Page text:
Panama’s debt tumbled this week, approaching its lowest level in 14 years, on mounting speculation that the Central American nation is heading for a downgrade.
(Bloomberg) — Panama’s debt tumbled this week, approaching its lowest level in 14 years, on mounting speculation that the Central American nation is heading for a downgrade.
Fitch Ratings assigned the Central American nation a negative outlook last week, citing fiscal pressures — from subsidies to costlier debt service — and uncertainty over the government’s ability to address the issues. A reduction would leave the nation with its first junk rating since 2010.
The report added to worries after lawmakers suspended a debate over a key mining contract last month with First Quantum Minerals Ltd. And while that is happening, a drought has forced the government to cut traffic through the Panama Canal.
“News like that makes you wonder what sort of creative measures they might have to take to meet their fiscal targets,” said Kate Moreton, an analyst at Columbia Threadneedle in New York. “Then you get this negative outlook, and things start to look a little more precarious.”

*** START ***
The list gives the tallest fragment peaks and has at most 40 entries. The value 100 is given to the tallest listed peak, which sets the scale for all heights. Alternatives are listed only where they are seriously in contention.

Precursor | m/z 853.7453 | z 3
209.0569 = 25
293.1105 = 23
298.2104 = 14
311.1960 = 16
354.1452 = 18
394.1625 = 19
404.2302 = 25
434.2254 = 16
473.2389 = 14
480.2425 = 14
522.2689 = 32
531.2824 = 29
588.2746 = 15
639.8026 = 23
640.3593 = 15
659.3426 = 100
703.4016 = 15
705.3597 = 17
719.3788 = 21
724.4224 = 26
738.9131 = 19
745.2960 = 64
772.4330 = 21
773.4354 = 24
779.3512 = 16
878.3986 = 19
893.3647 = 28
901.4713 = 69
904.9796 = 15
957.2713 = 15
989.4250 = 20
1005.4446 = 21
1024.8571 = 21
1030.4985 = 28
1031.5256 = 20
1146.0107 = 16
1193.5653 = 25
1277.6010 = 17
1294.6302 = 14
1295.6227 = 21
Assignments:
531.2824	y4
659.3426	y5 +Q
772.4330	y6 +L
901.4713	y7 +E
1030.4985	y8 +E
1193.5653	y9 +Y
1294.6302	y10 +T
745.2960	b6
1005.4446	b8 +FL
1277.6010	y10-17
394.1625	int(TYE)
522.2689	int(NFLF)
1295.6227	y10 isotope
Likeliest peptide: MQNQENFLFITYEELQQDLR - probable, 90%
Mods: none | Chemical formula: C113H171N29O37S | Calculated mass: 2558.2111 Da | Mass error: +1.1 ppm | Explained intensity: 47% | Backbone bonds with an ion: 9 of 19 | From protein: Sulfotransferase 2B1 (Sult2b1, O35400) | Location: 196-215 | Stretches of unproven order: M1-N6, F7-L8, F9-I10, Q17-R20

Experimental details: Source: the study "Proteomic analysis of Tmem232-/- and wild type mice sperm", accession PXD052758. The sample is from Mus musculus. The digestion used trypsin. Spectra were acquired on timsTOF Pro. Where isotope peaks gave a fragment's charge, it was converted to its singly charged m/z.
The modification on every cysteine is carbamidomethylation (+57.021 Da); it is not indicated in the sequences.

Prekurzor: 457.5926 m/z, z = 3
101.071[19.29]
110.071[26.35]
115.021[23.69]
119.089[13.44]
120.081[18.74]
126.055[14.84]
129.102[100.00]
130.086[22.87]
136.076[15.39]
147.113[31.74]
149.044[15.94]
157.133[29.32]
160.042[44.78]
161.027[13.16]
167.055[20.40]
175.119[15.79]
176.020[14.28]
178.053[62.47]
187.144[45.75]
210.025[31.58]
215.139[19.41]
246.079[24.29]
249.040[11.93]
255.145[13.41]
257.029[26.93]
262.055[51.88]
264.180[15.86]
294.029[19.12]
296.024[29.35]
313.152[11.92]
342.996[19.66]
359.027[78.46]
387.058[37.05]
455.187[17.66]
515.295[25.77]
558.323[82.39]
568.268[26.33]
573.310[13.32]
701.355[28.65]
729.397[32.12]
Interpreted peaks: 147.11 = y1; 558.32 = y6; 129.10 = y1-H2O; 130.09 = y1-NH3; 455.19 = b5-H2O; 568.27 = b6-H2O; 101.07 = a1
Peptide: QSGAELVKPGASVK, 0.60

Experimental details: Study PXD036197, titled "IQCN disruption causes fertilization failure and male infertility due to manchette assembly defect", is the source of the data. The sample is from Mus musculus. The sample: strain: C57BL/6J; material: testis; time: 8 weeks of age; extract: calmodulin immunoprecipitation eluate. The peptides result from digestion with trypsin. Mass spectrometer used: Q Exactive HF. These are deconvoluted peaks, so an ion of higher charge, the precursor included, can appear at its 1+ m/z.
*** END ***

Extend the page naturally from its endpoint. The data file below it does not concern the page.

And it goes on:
A note due in 2036 has sunk 9 cents to 95.9 cents on the dollar since the end of August, near the lowest since 2009, according to indicative pricing compiled by Bloomberg. Meantime, notes due in 2054 have fallen 14 cents over the same period to 88.3 cents on the dollar.
Fitch scores Panama just one notch above junk, while S&P Global Ratings and Moody’s Investors Service have it a level higher. If two of the three major credit assessors cut it to junk, it becomes a so-called fallen angel, forcing funds that only invest in higher quality debt to ditch the notes.
The extra yield investors demand to hold Panama bonds over similar US Treasuries has jumped more than 30 basis points since the end of August, as the drought first forced authorities to restrict traffic on the canal. The JPMorgan Chase & Co. gauge for investment-grade sovereign spreads narrowed almost the same amount in that same period.
Jared Lou, a money manager at William Blair International in New York, said the debt is becoming more interesting after the recent rout, but the threat of a downgrade looms.
“There’s a chance that this one does eventually become a fallen angel,” he said.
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